Friends: Out of the Arctic after two-and-a-half weeks and with all digitals in tact. I crossed The Circle last night at eight p.m. Here in Norway, in contrast to Finland, it truly looked like the Arctic up on a high desolate plateau with scattered patches of snow. I'd been on this plateau for a while. It was colder than the coast and desolate, making me more vulnerable to the wind. The camping was less than inviting. Though it was past my usual quitting time, I continued on for a half hour or so until the road began to descend into a canyon with a tree-lined river. I found a spot that caught the sun so I was able to dry the tent, still damp from the rain the night before.
I began the day with a morning rain. Once it stopped, a low lying cloud cover prevented the road from fully drying until the early in the afternoon. Turning inland took me out of tunnel country. The terrain remained relatively flat following a river. For the first time in days I could leave the bike in a higher gear and pedal merrily along. At about five while taking a break at a rest area and taking on some fuel for the day's final push a 27-year old cyclist from Connecticut rolled in, heading the opposite direction unfortunately. He'd been on the road for two weeks, starting his travels in Oslo. He had until the middle of August to explore Scandinavia. He had biked coast-to-coast across the U.S. a couple years ago with two friends. By trip's end they were no longer friends.
This was his second trip and first solo. He said its quite a bit different doing it alone. He's stayed at campgrounds every night, but hasn't had much interaction with anyone. In fact after fifteen minutes or so he said this was the longest conversation he'd had since he left the U.S. Although I only stayed in a campground while I was at the film festival, I too have rarely been approached by others on this trip, in contrast to everywhere I've been except New Zealand, where the touring cyclist is so commonplace no one pays them any attention.
He had a book provided by the tourist office that detailed the dozens and dozens of tunnels of Norway. It gave their length and whether bicycles are allowed in them and, if not, an alternate route. He has a phobia of tunnels and has so far managed to avoid them. It won't be possible the further north he gets with the scarcity of roads. He also wasn't too daring when it came to the food. He'd been subsisting on peanut butter sandwiches and candy bars for his lunches and pasta for his dinners. I offered him a sample of my fish paste. He hesitantly took a bite and wasn't sure if he liked it or not. He was afraid to experiment with the food, lest he not like it. I don't have much variety to my diet either, but I'm always looking for some moderately priced item to vary it a bit. I tried some bargain-priced sausage yesterday that I won't be buying again. I had to force it down, the first food that hasn't been totally agreeable. I was sorry I didn't have any left to try to pass off on this guy.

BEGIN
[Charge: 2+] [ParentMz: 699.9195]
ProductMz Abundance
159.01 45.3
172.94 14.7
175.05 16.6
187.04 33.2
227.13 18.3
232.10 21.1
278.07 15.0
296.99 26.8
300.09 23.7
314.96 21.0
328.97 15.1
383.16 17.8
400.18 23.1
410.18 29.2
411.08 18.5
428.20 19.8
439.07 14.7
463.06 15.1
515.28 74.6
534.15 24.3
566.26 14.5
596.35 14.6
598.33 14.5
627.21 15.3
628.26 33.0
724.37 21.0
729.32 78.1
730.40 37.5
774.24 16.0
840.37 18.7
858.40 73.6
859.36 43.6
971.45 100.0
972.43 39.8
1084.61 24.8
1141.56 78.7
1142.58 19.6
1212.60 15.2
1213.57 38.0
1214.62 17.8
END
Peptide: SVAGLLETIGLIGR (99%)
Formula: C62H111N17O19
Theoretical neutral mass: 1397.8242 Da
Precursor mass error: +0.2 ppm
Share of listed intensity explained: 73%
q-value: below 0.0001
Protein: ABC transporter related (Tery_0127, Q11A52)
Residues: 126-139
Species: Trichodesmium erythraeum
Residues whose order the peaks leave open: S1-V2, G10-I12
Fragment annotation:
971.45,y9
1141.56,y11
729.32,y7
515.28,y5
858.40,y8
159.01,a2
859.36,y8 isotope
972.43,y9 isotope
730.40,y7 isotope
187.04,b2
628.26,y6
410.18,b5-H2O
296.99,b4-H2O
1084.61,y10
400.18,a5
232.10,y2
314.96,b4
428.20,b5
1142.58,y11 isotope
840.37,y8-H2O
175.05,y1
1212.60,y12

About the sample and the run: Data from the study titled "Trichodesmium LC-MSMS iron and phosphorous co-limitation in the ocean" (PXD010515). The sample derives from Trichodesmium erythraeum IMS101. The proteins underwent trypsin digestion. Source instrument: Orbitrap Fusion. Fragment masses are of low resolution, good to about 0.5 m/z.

Earlier in the day I had my first offering of food from a fellow traveler at a rest area. A German frau gave me a cup of cold apple juice. My taste buds greatly appreciated something they hadn't been treated to in quite a while. Now I'll be looking for more the next time I'm in a grocery store. Its not unusual to receive such offerings, even in third world countries. In fact it occurs more frequently in poorer countries as the locals take pity on the touring cyclist, figuring he is so poor that he can't afford a bus ticket. I'm approaching a month on the road and 2,000 miles. Scandinavia is well below the average in food-giving.
The friendliest, most generous people I've encountered by far in all my travels around the world have been the Colombians. Nearly every day, and not simply once, but often twice or more, someone gave me food as I biked through Colombia at the start of my ride down the length of South America twelve years ago. Sometimes it was restaurant owners giving me an extra dish or refusing payment for a meal. Sometimes someone else in the restaurant paid my bill. People in the market would give me food and people along the road would share something they had. Colombians love the bicycle. Bicycle racing ranks with soccer as their favorite sport. I was celebrated the whole time I was there. I was invited on radio and television shows. Good thing I didn't pay any attention to The Lonely Planet guide book's warning not to accept food or drink from anyone because it could be drugged.
I began my first full day out of the Arctic with a delightful 45-mile gradual descent following a river down to the sizable city of Mo I Rana. It required my poncho for the last ten miles, as the misty rain that had been wetting my wool sweater got to be a bit much. I didn't mind at all being out in the elements rolling along, giving all the RVs a smile, letting them know there was no reason to feel sorry for me. And once again it looks like its going to be a clear afternoon and I can romp for another 50 miles or so. I am within 300 miles of Trondheim, where I will head east to northern Sweden, passing through its prime skiing country. I'm all stocked up on food for the next two days, knowing it's not likely to find any groceries tomorrow on Sunday. Less than two weeks to Stockholm and back to Chicago. It'll be an adjustment returning to an urban area. Even these towns of a few thousand make me eager to get back out in to the pristine wilderness.